What Do Children Really Want For Christmas?
By Victoria Bytel, Associate Elect, Lighthouse International
With Christmas just around the corner, how can any parent even contemplate not providing their child with the long list of presents they have selected and been dreaming of for weeks? Nobody wants to imagine an upset, disappointed child on this day of all days, especially when they know it could have been otherwise, but what is the true cost of doing this?
A study from the University of Missouri, Columbia suggests that;
“children who expect many and expensive gifts can suffer negative social and emotional ramifications that extend well beyond their childhood”.
Furthermore, as adults, these children are;
“more prone to credit-card debt, gambling and compulsive shopping, feeding an insatiable hunger for more, potentially fuelling addictive behaviours."
What Really Makes Christmas Special?
Let’s pause and take a few deep breaths. We are not suggesting no presents. 🙂
However, there is something else that children value above gifts - your time and attention.
Think back to your abiding childhood Christmas memories. Do you remember all the gifts you received or just a few special ones?
What will also stand out, if not more so, are the memories and feelings from that time. Maybe it’s the excitement of time with friends and family, helping (or trying!) to light the Christmas pudding, going with dad to collect Auntie Sue on Christmas morning, singing (badly in my case) Christmas songs with your classmates, attempting to beat your annoying brother or sister at Trivial Pursuit, or just that it was the one day of the year when everyone came together.
Developing Gratitude And Appreciation
So yes, fewer and more meaningful presents is important, but taking the time to enjoy them together is just as important.
Quality time together enjoying presents will also help your child develop important values such as gratitude. The University of Missouri study said that;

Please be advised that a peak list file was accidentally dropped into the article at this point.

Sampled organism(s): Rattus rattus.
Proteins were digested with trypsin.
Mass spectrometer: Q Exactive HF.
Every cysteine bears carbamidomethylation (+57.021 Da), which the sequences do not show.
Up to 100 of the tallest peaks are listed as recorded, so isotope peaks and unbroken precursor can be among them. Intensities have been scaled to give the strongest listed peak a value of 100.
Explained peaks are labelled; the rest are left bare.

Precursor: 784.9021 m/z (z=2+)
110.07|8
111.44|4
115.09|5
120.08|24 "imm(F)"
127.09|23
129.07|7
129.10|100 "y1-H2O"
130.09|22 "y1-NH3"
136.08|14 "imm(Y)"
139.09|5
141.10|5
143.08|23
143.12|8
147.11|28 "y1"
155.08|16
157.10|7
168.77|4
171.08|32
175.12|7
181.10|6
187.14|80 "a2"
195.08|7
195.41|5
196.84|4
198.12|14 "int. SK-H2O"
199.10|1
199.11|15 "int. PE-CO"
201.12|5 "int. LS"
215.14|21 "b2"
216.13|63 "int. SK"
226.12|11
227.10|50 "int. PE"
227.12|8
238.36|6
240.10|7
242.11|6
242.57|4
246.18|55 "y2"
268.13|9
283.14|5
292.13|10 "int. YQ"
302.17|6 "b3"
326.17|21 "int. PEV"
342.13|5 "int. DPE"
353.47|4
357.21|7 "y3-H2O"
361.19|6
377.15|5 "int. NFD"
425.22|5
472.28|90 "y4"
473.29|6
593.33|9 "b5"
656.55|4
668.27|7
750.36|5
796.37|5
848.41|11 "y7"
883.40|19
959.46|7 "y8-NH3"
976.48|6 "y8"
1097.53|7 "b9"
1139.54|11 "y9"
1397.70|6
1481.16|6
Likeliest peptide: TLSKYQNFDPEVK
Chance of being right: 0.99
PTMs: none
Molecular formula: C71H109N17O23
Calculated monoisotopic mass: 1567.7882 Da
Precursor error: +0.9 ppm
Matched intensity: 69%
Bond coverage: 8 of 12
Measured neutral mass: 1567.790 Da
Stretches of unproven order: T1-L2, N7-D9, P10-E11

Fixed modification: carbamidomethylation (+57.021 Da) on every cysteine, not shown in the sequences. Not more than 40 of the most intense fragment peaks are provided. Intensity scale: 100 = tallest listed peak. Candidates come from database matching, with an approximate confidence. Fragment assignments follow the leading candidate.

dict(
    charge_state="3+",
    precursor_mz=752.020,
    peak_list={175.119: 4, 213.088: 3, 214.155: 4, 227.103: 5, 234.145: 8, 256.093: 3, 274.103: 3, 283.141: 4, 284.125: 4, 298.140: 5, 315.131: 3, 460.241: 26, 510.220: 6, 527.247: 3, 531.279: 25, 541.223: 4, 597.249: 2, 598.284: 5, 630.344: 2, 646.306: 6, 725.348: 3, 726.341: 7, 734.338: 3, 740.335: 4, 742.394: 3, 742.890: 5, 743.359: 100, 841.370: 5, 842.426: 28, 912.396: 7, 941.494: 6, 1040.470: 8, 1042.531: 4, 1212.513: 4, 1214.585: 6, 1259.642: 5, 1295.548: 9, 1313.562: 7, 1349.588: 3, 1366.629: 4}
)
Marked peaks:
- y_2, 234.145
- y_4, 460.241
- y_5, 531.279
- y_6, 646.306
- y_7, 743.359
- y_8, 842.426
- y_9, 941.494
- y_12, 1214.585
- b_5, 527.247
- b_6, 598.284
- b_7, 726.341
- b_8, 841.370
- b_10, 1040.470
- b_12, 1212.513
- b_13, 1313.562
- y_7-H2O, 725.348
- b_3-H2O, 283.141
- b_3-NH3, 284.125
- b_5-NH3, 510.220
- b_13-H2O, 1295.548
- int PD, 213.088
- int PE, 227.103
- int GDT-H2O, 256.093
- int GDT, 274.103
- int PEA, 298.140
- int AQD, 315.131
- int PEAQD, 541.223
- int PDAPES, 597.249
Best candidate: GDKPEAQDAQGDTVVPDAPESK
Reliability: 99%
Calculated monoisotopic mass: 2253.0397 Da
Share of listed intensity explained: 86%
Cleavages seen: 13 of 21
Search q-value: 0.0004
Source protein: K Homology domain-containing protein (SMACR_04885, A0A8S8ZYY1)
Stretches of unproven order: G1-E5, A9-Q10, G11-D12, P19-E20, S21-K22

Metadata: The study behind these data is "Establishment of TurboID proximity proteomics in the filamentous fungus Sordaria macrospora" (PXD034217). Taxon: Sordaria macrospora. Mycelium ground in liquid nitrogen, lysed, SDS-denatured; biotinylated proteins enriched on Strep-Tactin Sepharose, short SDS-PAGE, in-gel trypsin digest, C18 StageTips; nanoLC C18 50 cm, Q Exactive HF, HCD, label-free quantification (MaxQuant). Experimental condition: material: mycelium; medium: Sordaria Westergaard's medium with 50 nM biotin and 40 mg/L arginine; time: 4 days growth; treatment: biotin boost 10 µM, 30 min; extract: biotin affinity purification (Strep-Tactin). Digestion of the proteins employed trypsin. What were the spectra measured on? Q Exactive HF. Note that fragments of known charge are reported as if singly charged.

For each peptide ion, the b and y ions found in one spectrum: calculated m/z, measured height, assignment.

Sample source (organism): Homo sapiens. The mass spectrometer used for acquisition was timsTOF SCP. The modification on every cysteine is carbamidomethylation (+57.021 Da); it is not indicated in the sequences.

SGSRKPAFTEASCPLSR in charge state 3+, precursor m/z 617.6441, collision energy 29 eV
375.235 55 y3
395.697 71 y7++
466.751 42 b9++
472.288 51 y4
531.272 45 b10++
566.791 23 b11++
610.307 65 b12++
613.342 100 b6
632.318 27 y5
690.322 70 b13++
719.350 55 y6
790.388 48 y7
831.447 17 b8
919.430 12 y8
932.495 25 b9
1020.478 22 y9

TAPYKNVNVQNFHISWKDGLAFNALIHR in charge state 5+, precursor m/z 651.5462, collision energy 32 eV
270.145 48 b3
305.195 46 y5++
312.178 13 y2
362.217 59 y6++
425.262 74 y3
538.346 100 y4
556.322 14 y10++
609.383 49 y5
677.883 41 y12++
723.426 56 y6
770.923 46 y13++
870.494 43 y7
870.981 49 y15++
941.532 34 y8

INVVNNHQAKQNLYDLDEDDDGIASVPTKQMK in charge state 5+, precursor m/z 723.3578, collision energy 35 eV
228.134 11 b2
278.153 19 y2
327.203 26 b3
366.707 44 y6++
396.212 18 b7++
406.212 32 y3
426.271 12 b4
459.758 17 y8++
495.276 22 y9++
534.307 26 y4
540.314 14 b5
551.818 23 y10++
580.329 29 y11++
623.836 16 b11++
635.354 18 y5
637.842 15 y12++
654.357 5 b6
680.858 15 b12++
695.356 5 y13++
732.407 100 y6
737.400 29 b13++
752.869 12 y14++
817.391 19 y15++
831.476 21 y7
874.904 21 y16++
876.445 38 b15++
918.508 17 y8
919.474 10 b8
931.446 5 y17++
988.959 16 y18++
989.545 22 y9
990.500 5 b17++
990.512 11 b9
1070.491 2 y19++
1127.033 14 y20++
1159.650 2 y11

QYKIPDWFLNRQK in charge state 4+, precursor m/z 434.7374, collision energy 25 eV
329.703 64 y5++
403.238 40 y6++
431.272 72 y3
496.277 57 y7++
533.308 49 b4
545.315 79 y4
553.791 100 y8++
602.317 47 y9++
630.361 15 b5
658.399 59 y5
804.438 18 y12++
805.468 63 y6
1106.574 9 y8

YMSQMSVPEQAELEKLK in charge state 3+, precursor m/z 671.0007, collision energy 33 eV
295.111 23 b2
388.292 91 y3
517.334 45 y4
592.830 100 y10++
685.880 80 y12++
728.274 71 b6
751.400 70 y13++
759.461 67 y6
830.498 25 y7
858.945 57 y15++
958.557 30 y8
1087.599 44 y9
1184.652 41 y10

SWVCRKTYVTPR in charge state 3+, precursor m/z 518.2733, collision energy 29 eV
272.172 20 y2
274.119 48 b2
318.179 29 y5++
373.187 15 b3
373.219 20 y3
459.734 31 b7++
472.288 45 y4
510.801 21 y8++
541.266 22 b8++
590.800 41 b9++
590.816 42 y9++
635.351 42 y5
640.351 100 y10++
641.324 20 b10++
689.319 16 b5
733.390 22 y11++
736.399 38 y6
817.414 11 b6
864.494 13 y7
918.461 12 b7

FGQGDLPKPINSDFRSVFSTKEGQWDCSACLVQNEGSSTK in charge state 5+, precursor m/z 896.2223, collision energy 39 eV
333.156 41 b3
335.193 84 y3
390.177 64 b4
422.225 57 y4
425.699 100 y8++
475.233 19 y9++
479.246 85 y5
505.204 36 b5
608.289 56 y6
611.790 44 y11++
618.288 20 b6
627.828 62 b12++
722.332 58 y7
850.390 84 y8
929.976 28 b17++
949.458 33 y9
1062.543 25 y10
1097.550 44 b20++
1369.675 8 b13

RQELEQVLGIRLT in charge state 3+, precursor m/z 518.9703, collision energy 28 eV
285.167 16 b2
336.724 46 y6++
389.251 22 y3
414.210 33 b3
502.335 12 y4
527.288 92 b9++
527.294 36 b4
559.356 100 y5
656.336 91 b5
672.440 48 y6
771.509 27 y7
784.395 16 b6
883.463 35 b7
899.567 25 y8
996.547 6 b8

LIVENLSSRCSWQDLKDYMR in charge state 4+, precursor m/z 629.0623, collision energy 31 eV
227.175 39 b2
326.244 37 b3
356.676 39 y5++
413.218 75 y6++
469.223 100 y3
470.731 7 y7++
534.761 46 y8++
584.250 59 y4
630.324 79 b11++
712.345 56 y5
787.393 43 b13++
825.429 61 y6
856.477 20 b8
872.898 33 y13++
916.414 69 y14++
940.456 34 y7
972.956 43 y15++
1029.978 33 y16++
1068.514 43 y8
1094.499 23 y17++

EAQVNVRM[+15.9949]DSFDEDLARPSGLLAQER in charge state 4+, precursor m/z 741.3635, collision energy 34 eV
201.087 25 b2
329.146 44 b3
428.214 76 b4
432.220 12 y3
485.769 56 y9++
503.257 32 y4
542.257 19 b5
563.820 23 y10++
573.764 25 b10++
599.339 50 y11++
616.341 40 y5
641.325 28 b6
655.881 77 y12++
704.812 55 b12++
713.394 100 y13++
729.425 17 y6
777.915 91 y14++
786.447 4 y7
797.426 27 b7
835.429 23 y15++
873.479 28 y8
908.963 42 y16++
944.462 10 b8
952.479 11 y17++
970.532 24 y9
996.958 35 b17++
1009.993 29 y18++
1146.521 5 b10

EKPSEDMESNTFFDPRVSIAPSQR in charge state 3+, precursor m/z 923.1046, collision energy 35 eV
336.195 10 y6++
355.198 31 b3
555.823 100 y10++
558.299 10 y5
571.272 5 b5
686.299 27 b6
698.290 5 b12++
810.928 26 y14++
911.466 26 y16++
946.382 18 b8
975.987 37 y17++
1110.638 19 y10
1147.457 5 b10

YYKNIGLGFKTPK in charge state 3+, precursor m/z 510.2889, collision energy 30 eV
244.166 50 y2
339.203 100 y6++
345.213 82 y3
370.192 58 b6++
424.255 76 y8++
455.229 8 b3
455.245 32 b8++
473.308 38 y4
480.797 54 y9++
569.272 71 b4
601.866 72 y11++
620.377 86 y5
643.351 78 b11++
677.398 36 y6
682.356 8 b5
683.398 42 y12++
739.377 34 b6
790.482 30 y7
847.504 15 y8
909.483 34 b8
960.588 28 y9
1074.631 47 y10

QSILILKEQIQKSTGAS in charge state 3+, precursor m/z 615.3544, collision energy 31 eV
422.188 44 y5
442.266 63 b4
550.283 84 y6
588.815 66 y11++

“Each time children express their gratitude, they become more aware of how fortunate they are, which paves the way for them to be more generous and less materialistic."
Spend time with your children and model warmth, gratitude and generosity to help curb materialism.”
Making This a Reality In Your Own Family
You may think you already have too much to do before and during Christmas that you can’t possibly take on something else. After all, you have all that shopping, planning, cooking and entertaining to do, and that’s on top of your day job!
There’s always something to do but what is most important?
The principle of Personal Management, the third principle of effectiveness, is about prioritising your time and focusing your energy on who and what is most important.
You have an opportunity to create even more wonderful, life-long memories with your children at Christmas. It might be baking Christmas treats together as gifts for friends and family; making inexpensive table presents or crackers with awful jokes to enjoy and share around the dinner table; or making up your own words to classic Christmas songs. It may also be the choice between another computer game or a game for all the family to enjoy together, after all who doesn’t enjoy watching Uncle Tony lose at Pie Face and end up with whipped cream on his face!
So take an hour or two over the next few weeks to plan in time to enjoy the experience of Christmas with your family, up to and including the big day. It doesn’t have to cost more, in fact it will most probably save you money but it will return memories and gratitude for many years to come.
And if you still need convincing, watch this video and hear what children themselves say really matters to them at Christmas. You might just be surprised:
Struggling to manage our many commitments and make quality time for our loved ones is a common problem. If you’d like help prioritising and managing your time better, reach out through our live chat on this page and arrange an informal chat with one of our mentors, many of us are parents too![/emaillocker]